Is the promise of technology like an innovation with a conscience? Will tomorrow’s breakthroughs ultimately represent the key to our future and advance us to a better world? Most ideas start out with good intentions. Researchers, for example, explore the unknown to find cures, to reach the unreachable, and to go far beyond our imaginations. Innovators create the unexpected, the extraordinary, and solutions to a wide array of problems. Today’s technology and software make it all possible with amazing digital progress that is moving faster than ever before. But how we choose to use this promise of technology maybe more important than the innovation itself.
The idea of finding new ways to solve problems and mend a world in need is not a new one. Using fire to cook food may arguably be the first of many positive innovations throughout history designed to improve our lives. Cultures around the globe have contributed to mankind’s advancement. From ancient innovations like plastic surgery (2000 BC) and cataract surgery (6th century BC) to cement (688 BC) and plywood (3500 BC), the concept of inventing for the benefit of humans has always been a driving force. So important is this need to improve and repair our lives that Judaism calls this practice of healing the world, the spirit of “tikkun olam.”
So, why is achieving good by way of technology so crucial today? Think about the mad scientist movie. You know how it goes. It’s the story about an incredible invention that will one way or another save the world from its ultimate demise. Of course, that’s not always how the story ends. Sometimes greed sets in and the scientist who once had good intentions now realizes the power that his innovation holds and opts to use his creation to destroy rather than heal.
As we dive into digital transformation, companies should be aware and address issues that could potentially be destructive, albeit unintentional. For example, the invasion of privacy through “big data” is destroying consumers’ trust in some brands. Companies should consider the importance of maintaining credibility versus ringing up bigger sales.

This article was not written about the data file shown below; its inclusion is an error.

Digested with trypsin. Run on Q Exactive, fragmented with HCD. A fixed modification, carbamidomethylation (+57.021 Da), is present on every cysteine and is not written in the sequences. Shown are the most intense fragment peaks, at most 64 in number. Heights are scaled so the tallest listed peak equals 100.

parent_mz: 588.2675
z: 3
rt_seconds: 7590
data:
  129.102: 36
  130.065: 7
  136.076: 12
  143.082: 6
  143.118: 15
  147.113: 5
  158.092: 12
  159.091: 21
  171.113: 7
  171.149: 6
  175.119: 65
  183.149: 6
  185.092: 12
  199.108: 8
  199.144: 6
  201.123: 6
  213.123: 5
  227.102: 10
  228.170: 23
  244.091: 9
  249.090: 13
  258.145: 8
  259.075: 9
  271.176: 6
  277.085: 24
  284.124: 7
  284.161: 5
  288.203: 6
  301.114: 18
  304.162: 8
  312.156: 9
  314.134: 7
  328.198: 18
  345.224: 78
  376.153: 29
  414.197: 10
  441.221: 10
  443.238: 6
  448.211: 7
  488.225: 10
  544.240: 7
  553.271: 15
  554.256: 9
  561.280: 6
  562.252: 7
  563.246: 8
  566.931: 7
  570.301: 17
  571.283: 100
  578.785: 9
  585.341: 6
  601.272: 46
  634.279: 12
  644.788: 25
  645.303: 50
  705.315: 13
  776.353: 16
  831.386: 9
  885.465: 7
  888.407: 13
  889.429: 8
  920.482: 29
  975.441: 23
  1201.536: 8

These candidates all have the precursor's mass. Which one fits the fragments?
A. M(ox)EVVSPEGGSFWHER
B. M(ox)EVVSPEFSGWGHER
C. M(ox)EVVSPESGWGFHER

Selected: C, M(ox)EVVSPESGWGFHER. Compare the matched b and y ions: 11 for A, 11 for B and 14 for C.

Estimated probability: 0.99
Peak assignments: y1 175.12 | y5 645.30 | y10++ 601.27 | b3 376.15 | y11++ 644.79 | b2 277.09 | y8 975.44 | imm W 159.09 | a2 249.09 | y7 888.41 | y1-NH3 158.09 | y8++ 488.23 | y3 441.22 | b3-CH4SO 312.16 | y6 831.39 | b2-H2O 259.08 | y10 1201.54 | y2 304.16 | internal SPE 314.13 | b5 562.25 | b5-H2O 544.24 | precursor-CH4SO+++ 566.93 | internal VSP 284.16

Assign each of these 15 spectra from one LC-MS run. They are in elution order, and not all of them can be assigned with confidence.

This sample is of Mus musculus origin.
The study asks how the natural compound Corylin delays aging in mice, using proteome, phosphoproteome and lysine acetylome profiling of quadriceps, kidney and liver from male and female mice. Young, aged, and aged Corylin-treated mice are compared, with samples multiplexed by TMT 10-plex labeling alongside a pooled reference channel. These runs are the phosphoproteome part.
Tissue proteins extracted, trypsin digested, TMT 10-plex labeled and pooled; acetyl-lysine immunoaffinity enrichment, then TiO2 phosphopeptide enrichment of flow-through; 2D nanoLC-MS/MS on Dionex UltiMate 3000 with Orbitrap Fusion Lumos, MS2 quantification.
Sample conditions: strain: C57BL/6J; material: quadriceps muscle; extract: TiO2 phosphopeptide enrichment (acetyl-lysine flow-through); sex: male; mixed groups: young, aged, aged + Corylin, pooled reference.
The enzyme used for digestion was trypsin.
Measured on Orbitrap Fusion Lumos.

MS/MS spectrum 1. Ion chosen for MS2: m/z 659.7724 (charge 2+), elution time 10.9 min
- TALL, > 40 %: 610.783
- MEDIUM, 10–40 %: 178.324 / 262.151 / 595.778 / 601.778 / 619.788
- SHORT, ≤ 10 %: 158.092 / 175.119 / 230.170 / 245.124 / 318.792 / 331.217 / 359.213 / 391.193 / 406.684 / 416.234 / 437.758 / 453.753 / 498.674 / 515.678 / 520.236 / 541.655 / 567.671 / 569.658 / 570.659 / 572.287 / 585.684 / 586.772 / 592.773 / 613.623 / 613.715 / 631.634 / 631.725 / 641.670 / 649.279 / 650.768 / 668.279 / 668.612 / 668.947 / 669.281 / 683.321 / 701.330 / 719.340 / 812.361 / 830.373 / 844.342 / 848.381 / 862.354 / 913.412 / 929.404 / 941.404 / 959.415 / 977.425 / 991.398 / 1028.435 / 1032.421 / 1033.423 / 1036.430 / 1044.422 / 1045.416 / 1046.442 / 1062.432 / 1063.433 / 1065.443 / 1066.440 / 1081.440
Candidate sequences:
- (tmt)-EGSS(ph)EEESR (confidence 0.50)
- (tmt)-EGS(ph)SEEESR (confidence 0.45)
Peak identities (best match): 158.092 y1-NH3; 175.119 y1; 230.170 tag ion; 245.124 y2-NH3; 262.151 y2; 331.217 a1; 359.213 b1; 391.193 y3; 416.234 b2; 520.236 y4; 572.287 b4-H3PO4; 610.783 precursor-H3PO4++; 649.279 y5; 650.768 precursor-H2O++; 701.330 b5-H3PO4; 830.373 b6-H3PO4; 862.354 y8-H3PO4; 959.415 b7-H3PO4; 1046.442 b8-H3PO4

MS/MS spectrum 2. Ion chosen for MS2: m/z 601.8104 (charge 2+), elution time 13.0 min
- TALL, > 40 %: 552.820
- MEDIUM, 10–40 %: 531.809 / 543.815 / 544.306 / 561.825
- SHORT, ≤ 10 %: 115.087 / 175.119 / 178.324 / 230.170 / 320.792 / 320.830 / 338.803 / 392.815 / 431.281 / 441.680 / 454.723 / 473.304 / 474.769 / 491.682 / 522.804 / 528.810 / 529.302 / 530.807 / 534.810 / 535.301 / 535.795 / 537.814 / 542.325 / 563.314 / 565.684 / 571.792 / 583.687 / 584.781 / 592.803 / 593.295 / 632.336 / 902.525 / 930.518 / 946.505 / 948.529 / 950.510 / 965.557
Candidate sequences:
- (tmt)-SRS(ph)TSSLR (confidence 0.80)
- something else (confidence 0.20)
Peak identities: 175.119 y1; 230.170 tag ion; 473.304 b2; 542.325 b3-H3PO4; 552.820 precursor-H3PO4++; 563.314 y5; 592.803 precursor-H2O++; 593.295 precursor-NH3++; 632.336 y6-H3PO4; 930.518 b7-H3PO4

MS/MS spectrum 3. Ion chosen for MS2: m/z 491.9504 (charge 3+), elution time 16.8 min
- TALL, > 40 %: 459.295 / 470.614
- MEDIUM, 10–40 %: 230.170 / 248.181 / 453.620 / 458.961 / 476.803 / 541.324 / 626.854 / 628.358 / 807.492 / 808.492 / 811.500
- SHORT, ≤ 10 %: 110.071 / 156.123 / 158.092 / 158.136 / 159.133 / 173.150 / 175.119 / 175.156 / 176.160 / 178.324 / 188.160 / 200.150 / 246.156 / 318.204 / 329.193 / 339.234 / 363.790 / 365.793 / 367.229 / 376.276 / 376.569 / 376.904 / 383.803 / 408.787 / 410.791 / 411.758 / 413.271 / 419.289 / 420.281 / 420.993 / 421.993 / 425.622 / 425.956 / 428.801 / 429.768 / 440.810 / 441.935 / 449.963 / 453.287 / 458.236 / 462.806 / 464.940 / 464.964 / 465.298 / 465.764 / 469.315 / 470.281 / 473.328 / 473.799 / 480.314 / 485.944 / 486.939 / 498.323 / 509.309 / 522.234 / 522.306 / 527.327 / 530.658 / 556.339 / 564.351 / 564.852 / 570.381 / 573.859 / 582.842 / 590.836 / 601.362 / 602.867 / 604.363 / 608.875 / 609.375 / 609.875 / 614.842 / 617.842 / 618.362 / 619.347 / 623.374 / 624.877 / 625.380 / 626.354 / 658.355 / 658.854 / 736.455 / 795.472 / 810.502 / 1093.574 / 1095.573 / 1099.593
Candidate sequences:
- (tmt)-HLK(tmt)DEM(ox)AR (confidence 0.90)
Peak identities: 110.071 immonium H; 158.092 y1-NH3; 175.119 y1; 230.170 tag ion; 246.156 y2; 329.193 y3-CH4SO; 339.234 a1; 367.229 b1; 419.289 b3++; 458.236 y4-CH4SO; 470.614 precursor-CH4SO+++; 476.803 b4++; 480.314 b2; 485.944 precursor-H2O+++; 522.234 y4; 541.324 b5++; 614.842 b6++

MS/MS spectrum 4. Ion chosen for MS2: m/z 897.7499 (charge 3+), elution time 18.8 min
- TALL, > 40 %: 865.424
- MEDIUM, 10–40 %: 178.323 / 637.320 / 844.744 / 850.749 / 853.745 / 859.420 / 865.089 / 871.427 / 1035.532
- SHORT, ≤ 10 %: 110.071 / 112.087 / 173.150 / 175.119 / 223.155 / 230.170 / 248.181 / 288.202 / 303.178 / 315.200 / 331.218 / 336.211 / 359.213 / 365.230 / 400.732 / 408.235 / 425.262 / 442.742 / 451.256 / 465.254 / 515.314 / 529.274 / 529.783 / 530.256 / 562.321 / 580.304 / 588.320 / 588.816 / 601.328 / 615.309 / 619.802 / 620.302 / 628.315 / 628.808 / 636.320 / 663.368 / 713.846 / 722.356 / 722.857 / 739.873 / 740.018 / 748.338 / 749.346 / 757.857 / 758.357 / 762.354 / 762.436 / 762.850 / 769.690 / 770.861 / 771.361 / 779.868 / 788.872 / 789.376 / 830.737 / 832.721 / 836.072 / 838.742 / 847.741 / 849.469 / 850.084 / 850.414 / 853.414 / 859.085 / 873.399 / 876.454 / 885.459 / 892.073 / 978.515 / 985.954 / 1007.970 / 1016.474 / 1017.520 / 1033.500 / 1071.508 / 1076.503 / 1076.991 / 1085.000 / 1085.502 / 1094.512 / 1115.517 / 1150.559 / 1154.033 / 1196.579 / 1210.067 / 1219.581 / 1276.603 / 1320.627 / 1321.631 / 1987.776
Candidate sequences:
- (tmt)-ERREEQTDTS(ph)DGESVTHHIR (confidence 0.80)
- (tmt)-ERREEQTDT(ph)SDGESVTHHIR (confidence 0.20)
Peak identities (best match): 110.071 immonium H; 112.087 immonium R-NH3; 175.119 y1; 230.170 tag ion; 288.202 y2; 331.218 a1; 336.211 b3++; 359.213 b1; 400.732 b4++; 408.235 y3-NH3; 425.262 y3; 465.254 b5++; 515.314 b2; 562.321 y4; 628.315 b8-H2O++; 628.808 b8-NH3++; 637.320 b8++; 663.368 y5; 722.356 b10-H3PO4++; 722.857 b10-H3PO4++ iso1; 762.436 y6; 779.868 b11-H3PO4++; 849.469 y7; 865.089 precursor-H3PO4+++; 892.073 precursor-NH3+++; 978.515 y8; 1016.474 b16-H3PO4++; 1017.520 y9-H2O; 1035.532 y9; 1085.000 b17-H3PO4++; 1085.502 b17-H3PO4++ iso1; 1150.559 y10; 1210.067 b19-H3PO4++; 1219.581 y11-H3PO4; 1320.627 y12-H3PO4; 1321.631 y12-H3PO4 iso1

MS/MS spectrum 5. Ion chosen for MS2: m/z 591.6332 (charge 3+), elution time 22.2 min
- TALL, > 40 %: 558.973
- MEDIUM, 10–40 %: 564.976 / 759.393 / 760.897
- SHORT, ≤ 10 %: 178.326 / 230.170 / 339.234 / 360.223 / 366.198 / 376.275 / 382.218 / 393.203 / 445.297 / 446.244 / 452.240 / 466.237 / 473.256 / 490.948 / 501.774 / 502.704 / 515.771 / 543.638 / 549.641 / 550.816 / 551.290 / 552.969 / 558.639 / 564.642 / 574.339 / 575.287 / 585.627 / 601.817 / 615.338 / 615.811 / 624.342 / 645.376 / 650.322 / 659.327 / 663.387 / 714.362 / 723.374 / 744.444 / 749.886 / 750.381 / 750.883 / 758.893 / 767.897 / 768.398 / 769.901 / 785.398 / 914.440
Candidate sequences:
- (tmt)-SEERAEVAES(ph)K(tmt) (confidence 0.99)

Fortunately, we live in a time when the concept of healing the world can be fulfilled through positive innovations and achieve widespread results. Solutions to help make our lives better for now and future generations is undeniably the best use of technology. Many companies successfully accomplish this promise of technology to first advance their business through better communication, better service, and better products. At the same time, these savvy businesses not only look to improve their bottom line, but also find ways to incorporate solutions that help heal reparable damage by altering existing practices to protect our future. For example, a waste disposal company’s development of a “diversion calculator” to help customers determine how much waste they are keeping out of landfills to help protect our environment. Or appliance manufacturers who are doing their part by developing “green” products designed to save energy. And the list goes on.
The promise of technology presents a challenge. Balancing the concept of doing good and making a profit can be a tough road for some businesses. Decisions about using certain products or working with various suppliers can ultimately cost more and reduce the bottom line. But for many business leaders and innovators, making a real difference in the world is an important goal. Developing and using the benefits of technology and software solutions have helped them make good decisions to do the right thing.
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